Following my various posts on the use of “hedge-” as a derogatory prefix meaning “humble” or “of low origins” I was interested to find this usage buried in a 1922 book called A Dictionary Of The Printers And Booksellers Who Were At Work In England, Scotland And Ireland From 1668 To 1725 by Henry R. Plomer.
MALTHUS (SARAH), bookseller in London, London House Yard, at the West End of St. Paul’s, i7oo(?)-i7o6. Widow of Thomas Malthus. Her only entries in the Term Catalogues were made in 1704: The Royal Diary (William Ill’s) and Dunton’s New Practice of Piety. [T.C. ill. 397-8.] She was then at London House Yard. Dunton speaks of her kindly in 1703 in his Life and Errors, and as if she was then newly set up in business, and she published the book two years later ; but by 1706 he had quarrelled with her. He accuses her of slandering him in The Wandering Spy ; she attached his goods for debt, and he abused her violently in The Whipping Post, 1706, calling her “a hedge-publisher”, “the famous publisher of Grub-street News”, &c.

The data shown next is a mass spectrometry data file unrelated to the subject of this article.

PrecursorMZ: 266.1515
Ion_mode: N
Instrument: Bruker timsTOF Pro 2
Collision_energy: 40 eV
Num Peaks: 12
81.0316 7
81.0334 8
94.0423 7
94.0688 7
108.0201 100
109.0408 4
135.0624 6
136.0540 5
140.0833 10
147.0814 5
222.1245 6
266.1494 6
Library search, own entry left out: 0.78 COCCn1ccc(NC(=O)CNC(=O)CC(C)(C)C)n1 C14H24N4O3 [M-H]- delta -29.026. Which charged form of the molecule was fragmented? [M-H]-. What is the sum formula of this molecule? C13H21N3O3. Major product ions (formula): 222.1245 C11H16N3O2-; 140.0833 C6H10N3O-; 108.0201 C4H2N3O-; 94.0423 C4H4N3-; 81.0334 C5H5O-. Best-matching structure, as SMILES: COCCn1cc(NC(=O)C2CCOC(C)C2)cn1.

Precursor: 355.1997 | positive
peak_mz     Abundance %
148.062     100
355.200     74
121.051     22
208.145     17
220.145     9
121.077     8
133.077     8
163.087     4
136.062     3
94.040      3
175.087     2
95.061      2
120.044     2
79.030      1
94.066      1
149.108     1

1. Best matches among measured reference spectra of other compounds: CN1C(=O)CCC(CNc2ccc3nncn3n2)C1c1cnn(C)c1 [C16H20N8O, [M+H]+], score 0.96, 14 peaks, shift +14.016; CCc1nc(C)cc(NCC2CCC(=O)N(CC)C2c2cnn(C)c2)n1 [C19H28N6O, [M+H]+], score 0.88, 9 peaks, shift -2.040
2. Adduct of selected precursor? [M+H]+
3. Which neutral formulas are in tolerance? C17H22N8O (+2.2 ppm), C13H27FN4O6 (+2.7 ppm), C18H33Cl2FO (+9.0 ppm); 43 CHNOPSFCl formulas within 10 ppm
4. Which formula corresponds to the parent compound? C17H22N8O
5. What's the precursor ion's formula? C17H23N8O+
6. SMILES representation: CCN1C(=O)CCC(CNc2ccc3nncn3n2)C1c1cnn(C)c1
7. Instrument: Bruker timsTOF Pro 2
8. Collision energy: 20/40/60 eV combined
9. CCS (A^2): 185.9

(Bold added for emphasis)
As a publisher myself I’d be happy enough to be called a hedge-publisher, though when the book comes out (in May, just being typeset now) I might be presumptuous enough to start calling myself a “hedge-professor” instead…